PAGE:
These days, any time Amanda Conner and Jimmy Palmiotti are given a female lead they can’t go wrong. They can add Starfire to the list.
I’ll admit, I’m not really a long-term fan of the character. I’m entertained by the silly alien interpretation of Starfire that has been on Cartoon Network’s Teen Titans animated series. And I’ve really grown to like her, since I enjoyed how she was used in the recently ended Red Hood and the Outlaws series.
Conner and Palmiotti somehow manage to combine both of those versions into the same character. Kori is done (for now) being a super hero and has relocated to Key West, Florida.
They’ve build a new world around her, consisting of the local named Stella, as well as an elderly landlord and her grandson. The issue has the same kind of feel as a sitcom, with our lead character being a very happy go lucky fish out of water trying to make a good impression on the town around her. She doesn’t completely understand the people around her in a comedic way, much like the aliens on Third Rock From The Sun. It’s very silly, but the reader never feels insulted. The first issue ends with Kori experiencing her first ever hurricane.
On the art end, Emanuela Lupacchino’s art is very expressive. If they keep the more emotion, character driven story going, this will only make the series better. Put this in your buy pile.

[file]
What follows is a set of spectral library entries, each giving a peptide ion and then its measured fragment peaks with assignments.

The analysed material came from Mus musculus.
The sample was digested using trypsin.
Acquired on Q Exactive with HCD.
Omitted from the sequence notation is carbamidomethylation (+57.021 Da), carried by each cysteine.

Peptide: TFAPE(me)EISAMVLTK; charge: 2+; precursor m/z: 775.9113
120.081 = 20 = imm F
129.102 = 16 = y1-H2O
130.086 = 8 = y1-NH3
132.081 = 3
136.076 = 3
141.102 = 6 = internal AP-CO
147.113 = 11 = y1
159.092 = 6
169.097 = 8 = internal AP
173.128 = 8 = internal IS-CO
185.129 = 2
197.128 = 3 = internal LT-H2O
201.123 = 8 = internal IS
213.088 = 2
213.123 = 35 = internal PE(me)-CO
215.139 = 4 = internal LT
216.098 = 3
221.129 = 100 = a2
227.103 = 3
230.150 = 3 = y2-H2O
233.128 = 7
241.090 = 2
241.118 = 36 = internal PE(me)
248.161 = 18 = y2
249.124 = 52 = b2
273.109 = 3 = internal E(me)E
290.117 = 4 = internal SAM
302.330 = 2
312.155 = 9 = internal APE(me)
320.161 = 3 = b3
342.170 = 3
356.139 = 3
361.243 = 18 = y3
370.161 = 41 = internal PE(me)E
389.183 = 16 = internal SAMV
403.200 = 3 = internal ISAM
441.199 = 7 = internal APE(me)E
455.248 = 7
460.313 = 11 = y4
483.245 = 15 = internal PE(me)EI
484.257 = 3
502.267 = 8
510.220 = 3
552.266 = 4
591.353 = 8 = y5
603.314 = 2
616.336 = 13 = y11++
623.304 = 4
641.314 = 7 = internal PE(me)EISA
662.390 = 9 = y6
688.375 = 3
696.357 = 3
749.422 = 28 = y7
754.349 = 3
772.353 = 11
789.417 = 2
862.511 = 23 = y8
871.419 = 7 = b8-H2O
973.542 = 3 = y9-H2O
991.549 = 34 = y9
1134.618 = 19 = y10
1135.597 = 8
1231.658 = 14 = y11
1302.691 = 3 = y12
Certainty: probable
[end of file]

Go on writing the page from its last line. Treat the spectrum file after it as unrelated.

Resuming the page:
I’ve always thought that Midnighter was a cool super hero for years. If you’re not aware, he’s basically a more bad-ass version of Batman (it’s true!). And as much as I liked the most recent Stormwatch series, at times it read a little too complex for my personal taste.
So the new Midnighter series by Steve Orlando definitely got my attention. What I liked about this first issue was how much it focused on Lucas, the man behind the mask.
I think this might be the first time where I read the character being vulnerable. I mean, as far as the combat scenes were concerned, he completely kicked ass. The fight sequences by artist ACO look like they were inspired by Mortal Kombat. Anyway, Midnighter’s vulnerability is on display as we take a glimpse into his dating life. He has met a guy online and the first date is ruined by a group of terrorists running amok in the restaurant that they just happen to be eating in. Comics everyone!
But as the issue goes on, Lucas starts getting attached to his new love interest and goes as far as embeds him with an emergency communications link. And just as his personal life starts coming together, he’s whisked away to the God Garden to save his spiritual benefactor the Gardener.
Midnighter looks to take a complex character and put them into an even more complex world, balancing his romantic life with his super hero responsibilities. But what makes this stand out from the million of other similar themes is the fact that he is gay and ultra-violent. Midnighter is just a fascinating character and I can’t wait to see where this goes. This is definitely the type of series that lends itself to binge reading (or trade waiting), as there is just a lot of stuff going on. But don’t let that scare you. It’s good stuff.